The G7 by committing to not doing something has of course got folk worried about that very thing, in this case targeting exchange rates and in particular the falling yen. James Mackintosh, investment editor, says some serious disappointment will be needed to halt the weakening yen.
The currency wars are under way again and Brazilian Finance Minister Guido Mantega, who coined the term, is miffed.
Mr Mantega is worried that QE3 will do what QE2 did and lead to an “avalanche” of dollars hitting emerging markets, driving up prices and currencies, helping US exports and creating troubling inflation. If it prompts the Brazilian Real to strengthen, he warned of action – although he did not say what the Brazilians might do this time:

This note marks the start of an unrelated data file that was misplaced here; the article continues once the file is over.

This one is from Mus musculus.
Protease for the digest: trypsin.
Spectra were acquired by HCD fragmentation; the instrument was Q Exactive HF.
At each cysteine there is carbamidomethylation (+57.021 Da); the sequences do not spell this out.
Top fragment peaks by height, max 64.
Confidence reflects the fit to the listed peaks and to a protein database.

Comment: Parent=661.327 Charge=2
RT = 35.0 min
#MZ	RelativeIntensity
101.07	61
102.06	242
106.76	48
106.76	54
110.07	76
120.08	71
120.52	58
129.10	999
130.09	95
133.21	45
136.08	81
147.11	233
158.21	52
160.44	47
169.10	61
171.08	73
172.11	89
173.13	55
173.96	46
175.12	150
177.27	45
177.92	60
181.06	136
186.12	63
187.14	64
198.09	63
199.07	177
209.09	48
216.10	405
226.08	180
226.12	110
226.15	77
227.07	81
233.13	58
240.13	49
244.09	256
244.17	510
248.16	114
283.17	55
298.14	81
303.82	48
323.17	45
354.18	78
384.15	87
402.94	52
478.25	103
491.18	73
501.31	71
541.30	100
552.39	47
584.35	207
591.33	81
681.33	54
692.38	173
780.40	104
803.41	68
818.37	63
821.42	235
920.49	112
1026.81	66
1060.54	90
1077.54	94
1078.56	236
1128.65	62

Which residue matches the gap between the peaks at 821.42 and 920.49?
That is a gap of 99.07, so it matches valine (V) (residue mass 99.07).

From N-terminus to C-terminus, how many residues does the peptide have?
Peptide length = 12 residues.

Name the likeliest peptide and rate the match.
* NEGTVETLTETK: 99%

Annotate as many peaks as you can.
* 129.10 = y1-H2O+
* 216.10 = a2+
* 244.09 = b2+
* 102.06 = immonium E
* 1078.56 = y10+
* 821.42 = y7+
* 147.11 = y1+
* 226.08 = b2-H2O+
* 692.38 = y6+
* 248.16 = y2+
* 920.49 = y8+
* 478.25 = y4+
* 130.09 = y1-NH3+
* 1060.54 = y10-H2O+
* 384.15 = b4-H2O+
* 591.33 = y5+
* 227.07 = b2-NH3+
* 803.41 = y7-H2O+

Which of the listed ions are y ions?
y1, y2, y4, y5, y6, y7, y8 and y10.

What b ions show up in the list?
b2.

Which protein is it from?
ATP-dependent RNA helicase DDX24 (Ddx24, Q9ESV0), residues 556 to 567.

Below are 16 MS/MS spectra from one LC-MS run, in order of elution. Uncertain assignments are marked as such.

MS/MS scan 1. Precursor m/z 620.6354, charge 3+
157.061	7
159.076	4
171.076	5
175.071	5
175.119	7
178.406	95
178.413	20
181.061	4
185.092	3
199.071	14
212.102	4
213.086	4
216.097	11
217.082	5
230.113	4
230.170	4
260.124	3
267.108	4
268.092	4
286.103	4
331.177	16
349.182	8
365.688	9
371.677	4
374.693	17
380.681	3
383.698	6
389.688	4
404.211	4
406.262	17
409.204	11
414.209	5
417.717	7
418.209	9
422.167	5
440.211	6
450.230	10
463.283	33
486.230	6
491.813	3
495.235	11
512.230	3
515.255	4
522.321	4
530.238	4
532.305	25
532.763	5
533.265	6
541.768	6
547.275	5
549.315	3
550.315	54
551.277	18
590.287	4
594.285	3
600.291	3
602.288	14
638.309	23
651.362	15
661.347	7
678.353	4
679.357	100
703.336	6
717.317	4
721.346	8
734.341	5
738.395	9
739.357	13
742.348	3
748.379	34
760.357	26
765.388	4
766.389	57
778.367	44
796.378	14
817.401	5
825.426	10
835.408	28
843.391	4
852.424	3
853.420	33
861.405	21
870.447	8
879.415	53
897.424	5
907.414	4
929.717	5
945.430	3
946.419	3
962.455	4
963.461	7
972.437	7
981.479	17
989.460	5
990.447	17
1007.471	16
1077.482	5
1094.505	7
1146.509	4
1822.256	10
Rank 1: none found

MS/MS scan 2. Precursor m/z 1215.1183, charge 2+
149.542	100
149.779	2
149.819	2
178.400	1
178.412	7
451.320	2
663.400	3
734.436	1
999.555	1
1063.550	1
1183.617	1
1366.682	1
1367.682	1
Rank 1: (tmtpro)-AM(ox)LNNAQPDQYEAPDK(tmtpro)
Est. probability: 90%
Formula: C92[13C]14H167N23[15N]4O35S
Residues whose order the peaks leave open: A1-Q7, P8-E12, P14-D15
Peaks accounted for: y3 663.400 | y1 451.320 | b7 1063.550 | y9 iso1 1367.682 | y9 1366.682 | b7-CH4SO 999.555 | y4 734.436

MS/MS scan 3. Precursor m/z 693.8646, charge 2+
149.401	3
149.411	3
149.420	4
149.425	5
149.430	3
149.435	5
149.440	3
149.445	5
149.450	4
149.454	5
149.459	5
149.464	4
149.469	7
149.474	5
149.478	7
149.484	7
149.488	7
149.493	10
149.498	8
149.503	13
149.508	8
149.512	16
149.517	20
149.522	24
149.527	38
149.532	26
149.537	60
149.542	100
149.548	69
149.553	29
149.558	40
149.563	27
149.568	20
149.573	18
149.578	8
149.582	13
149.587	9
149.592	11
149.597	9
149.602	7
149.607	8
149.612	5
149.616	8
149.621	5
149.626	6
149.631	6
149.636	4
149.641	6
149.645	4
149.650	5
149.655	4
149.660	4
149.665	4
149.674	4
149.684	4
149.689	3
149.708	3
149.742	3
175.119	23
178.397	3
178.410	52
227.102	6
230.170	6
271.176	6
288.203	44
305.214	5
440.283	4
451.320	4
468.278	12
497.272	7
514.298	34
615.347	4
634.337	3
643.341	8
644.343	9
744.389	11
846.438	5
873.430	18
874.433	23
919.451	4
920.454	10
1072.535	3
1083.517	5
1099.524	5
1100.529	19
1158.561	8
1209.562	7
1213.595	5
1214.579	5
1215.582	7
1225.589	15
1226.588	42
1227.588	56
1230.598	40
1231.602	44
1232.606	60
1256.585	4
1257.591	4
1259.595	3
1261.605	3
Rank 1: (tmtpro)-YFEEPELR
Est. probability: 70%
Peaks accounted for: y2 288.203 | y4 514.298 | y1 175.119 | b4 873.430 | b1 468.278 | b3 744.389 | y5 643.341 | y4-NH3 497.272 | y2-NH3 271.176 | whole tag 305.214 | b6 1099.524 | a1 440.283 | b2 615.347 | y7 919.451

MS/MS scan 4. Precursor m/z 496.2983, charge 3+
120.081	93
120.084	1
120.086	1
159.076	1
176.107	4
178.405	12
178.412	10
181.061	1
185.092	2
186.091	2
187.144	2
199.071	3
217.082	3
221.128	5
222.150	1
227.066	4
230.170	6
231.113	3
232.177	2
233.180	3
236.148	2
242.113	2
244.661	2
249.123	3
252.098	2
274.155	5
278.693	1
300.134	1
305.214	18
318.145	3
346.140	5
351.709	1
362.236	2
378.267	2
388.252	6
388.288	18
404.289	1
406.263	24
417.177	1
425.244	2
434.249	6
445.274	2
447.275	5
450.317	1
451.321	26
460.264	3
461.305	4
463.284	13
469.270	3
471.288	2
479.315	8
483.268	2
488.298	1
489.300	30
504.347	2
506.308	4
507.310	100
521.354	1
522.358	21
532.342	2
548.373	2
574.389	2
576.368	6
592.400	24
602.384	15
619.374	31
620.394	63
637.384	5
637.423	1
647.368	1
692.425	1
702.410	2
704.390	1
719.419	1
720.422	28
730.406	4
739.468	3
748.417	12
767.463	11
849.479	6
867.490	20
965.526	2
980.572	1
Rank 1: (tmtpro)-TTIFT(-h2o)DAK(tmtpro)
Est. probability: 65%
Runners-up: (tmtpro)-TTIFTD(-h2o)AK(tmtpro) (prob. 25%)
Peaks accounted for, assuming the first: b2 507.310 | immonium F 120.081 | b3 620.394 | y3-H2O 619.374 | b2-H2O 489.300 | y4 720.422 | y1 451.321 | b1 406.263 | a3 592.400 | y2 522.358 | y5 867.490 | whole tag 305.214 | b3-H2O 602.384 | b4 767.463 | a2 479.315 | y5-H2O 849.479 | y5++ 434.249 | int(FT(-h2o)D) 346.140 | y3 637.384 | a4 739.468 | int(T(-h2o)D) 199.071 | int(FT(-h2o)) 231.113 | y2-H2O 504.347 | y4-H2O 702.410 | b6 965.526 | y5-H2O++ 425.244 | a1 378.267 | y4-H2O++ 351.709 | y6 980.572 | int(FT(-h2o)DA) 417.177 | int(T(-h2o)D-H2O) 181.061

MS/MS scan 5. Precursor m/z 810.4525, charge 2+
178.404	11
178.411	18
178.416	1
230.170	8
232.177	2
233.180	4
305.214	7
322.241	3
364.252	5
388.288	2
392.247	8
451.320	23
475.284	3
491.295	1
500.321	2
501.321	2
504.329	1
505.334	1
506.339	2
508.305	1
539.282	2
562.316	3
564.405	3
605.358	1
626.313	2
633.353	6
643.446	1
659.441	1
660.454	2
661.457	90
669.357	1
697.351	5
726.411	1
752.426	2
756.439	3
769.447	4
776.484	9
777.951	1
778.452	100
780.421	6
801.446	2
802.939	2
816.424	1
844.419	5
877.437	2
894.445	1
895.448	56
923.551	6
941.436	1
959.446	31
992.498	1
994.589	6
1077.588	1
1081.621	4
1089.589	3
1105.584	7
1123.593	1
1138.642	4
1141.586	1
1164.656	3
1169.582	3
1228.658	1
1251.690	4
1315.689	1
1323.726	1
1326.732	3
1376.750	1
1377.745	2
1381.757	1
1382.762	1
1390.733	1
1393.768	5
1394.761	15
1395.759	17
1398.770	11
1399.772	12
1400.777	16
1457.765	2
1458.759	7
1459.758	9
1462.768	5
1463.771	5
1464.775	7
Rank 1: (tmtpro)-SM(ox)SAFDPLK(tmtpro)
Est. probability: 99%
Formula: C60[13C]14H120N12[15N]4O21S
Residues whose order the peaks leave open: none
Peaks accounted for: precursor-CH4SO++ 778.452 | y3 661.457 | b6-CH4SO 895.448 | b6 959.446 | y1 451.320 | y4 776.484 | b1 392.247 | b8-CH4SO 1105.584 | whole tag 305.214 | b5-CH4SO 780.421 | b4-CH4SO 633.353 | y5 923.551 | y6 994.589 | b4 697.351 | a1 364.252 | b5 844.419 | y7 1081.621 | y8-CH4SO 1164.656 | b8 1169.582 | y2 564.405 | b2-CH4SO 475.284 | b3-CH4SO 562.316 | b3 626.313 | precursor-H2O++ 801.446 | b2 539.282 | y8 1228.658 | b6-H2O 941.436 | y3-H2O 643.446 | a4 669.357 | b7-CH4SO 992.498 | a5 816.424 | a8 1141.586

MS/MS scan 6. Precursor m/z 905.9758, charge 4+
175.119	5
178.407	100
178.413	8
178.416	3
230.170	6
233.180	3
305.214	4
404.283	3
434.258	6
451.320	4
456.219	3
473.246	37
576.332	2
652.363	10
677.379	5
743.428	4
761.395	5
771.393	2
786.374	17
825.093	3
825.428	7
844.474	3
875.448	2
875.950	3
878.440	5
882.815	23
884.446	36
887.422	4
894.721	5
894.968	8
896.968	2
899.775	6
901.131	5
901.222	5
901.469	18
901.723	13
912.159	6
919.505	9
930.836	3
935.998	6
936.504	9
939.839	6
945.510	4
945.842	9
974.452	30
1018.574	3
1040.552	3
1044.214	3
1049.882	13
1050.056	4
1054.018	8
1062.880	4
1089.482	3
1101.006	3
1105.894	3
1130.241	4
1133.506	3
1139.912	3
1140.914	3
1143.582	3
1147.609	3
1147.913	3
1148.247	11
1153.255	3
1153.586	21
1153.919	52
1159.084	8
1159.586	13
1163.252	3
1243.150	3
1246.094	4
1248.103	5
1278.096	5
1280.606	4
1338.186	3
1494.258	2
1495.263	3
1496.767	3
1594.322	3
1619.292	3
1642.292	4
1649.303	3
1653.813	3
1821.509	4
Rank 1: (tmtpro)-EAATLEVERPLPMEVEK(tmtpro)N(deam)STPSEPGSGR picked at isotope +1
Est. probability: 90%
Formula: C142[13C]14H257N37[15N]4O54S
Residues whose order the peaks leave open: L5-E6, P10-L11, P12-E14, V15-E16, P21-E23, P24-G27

This is going to force the Brazilian government to adopt additional measures to prevent the Real being overvalued.
Brazil imposed a series of taxes and restrictions on foreign inflows over the past three years in an effort to stop speculative cash pushing up the currency, but relaxed many of them after the renewed eurozone crisis led the Real to plunge.
Still, it isn’t obvious that Brazil is losing the currency war, as these charts show: Read more